Luck: Rabbits are popular in mythology and culture. Many people believe carrying a rabbit’s foot will bring good luck. Not good luck for the rabbit though, hey?!
Bit like a meerkat, hey?!
Danger: Rabbits stand upright on their hind legs to give themselves a better
vantage point to look for predators.
They alert other rabbits to the
presence of danger by thumping their hind legs.
Rabbits need to have constant access to fibrous food to grind their teeth together, this keeps the teeth from growing too long and causing malocclusion.
Teeth: Rabbits have four large incisors (front teeth) and two tiny incisors located right
behind the upper incisors, called peg teeth. In the back
of their mouth they have six upper and five lower cheek teeth on
Rabbit teeth are similar to horse teeth. They have to break down tough, fibrous vegetation, such as grasses, weeds,
twigs and leaves. To compensate
for this constant wear, rabbit teeth are open-rooted, which means
they grow continuously throughout their lives.
Vomiting? There are many rabbit experts out there, including vets who will tell you rabbits are unable to vomit because of anatomic arrangement of the cardia and stomach.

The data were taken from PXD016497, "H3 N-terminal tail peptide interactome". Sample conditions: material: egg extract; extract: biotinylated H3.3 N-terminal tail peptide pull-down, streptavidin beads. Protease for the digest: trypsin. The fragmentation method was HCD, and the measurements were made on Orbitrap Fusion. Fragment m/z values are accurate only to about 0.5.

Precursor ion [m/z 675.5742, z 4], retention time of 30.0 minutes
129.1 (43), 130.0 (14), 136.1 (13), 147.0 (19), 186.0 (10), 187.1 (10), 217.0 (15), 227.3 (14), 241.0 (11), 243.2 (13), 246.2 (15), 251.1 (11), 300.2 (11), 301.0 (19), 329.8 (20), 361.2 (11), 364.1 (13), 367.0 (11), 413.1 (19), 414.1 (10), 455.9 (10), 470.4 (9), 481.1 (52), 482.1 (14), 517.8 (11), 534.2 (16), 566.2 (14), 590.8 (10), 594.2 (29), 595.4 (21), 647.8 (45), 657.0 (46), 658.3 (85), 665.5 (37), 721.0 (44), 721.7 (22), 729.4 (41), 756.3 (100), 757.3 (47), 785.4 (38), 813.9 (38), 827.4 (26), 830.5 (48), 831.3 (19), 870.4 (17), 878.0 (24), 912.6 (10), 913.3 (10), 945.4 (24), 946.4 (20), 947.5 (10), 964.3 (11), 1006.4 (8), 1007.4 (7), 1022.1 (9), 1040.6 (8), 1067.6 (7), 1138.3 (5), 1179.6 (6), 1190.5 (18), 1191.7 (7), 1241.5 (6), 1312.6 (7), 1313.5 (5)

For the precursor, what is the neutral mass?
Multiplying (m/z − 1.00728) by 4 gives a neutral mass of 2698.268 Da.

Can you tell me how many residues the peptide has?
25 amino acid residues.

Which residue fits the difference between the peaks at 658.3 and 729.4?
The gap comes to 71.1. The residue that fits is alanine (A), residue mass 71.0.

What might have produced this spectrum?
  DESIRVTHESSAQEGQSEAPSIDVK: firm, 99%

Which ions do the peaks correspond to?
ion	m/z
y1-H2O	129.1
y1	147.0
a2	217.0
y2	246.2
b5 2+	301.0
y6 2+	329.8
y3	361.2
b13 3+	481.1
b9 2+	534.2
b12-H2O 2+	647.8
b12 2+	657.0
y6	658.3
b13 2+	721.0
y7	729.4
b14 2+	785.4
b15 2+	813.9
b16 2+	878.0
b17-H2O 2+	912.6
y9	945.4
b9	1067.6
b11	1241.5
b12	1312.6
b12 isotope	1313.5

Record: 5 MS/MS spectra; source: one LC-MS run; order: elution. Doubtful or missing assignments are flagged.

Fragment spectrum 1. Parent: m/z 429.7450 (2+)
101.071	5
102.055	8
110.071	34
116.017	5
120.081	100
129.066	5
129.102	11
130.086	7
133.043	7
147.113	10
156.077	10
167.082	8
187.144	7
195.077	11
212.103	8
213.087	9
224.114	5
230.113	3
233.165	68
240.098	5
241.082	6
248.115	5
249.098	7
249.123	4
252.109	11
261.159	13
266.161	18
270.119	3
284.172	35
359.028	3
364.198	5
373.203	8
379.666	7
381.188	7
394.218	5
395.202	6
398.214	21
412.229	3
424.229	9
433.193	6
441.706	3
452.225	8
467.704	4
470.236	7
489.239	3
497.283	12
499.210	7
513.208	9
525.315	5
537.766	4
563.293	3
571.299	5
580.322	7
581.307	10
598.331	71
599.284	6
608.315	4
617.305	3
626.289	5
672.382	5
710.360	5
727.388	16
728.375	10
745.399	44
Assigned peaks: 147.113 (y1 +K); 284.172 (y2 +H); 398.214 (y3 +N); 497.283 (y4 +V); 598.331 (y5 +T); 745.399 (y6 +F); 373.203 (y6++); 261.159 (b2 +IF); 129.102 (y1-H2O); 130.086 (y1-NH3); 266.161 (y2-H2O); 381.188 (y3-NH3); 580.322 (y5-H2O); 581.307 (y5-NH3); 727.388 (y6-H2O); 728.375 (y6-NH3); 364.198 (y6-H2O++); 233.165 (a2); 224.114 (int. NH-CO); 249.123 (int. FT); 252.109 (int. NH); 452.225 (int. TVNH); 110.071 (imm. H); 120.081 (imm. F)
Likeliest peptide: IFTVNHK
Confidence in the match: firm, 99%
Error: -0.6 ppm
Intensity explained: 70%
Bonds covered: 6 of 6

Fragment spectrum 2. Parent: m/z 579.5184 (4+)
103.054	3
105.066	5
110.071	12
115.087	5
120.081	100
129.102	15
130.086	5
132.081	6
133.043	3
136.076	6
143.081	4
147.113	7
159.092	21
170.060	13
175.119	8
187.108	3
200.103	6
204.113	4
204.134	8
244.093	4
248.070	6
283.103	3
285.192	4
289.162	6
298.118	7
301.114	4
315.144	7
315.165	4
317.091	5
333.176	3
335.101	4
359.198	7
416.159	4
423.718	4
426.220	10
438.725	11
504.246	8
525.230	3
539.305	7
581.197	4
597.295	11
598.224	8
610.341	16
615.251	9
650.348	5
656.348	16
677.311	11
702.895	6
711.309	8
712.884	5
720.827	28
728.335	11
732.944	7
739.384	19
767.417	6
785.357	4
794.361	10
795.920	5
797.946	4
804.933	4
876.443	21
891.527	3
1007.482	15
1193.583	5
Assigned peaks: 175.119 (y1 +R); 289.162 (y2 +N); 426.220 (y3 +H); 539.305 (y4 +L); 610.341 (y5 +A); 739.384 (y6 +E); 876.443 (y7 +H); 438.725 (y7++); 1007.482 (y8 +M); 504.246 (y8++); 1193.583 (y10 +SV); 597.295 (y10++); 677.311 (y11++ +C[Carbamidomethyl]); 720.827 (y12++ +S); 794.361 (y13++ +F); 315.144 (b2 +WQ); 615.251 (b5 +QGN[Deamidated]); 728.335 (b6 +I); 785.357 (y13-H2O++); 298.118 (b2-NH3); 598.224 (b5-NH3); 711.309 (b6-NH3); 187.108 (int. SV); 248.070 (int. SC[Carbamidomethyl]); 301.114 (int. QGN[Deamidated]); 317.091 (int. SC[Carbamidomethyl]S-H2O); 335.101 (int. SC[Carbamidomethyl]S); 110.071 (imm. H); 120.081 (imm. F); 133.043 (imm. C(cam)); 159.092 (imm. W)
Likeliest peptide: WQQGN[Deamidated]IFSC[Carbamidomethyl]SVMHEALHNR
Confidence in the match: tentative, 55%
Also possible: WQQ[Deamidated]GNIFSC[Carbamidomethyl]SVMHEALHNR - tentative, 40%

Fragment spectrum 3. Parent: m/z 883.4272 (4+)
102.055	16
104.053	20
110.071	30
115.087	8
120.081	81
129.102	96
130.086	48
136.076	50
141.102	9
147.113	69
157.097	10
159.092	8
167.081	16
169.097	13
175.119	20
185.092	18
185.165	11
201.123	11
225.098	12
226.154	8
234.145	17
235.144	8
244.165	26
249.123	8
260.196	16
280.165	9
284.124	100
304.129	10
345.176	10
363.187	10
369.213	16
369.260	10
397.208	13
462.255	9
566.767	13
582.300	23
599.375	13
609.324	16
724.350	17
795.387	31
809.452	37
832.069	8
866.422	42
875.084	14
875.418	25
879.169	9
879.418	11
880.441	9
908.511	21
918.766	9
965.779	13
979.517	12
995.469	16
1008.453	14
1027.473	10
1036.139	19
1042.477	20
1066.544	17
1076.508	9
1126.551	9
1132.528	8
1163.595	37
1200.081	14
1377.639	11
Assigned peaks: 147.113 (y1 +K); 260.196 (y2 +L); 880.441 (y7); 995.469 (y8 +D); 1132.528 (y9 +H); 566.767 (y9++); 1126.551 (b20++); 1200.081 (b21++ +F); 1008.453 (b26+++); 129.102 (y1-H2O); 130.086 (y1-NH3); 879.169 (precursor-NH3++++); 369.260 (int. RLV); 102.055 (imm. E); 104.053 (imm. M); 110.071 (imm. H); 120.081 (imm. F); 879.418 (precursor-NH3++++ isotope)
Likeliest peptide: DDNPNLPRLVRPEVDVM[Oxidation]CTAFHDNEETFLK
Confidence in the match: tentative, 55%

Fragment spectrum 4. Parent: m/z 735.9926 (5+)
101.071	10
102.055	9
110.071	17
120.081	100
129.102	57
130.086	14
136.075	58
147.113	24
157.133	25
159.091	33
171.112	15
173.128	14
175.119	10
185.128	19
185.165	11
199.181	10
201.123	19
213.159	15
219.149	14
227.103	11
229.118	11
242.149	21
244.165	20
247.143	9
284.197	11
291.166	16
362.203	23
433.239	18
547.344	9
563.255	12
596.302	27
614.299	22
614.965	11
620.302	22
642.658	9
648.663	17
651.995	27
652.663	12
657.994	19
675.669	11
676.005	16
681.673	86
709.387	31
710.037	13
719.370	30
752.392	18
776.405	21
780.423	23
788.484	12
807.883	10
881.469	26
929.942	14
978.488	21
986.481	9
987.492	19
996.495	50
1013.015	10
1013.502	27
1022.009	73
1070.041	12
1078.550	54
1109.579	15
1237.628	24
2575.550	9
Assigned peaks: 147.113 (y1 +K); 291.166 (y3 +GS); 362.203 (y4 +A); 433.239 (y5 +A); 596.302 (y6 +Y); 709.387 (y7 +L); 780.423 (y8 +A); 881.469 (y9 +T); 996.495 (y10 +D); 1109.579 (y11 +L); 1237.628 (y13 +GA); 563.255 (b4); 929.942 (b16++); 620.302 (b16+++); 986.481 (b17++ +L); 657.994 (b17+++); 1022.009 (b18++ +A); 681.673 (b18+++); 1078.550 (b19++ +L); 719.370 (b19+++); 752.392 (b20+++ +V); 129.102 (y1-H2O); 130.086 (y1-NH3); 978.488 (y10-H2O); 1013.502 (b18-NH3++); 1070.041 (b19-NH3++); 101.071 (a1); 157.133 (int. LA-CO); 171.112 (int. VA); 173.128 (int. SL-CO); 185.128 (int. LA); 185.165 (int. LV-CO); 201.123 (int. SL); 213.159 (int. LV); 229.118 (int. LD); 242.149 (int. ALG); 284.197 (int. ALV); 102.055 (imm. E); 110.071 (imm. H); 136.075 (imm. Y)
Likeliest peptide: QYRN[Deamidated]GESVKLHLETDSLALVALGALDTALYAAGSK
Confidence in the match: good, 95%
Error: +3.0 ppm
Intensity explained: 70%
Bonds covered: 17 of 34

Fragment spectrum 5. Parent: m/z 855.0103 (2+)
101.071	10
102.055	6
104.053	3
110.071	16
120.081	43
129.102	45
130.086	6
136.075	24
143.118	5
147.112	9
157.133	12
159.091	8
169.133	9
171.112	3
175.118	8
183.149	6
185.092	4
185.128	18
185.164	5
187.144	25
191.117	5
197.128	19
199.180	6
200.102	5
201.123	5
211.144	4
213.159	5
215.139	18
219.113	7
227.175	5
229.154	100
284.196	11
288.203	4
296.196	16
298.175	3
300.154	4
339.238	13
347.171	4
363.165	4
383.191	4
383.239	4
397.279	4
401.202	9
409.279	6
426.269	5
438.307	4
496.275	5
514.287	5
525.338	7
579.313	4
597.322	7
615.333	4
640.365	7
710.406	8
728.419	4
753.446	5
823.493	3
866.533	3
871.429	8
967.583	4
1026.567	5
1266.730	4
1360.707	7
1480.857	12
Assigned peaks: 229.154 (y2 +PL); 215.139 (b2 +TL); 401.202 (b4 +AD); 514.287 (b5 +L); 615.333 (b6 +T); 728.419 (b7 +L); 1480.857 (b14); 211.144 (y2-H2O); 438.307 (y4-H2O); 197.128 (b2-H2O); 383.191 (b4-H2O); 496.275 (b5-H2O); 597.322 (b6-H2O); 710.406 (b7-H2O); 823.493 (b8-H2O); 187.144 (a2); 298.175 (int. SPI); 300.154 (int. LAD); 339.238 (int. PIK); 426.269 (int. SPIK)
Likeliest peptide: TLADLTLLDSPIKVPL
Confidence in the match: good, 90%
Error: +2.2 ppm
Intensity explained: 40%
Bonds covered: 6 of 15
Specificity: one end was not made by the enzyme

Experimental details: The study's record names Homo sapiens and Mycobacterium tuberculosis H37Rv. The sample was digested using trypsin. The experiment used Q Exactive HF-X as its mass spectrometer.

Indigestible food causes blockages and may cause fatal heart attacks.
Post-mortems revealed food obstructing the
larynx (airway) having passed from the esophagus.
can regurgitate food and vomit!
Rabbit's can't vomit - or can they?
Rabbits have been observed gasping for breath after eating too quickly.
Four-year-old Ralph, a Continental Giant from the UK, weighs a little over 53lbs!
He eats average of £50 worth of food a week.
In March 2013 he weighed a massive 3st 8lbs, which beat his nemesis Darius by 3lbs, who took the title off him in 2010.
Overpopulation: Some places in the world have had serious trouble with rabbit
overpopulation. It has been estimated that in Australia rabbits destroy
around $600 million worth of crops each year. See more on habitat...
Farming: A rabbit business is commonly called a “rabbitry”. Rabbits were an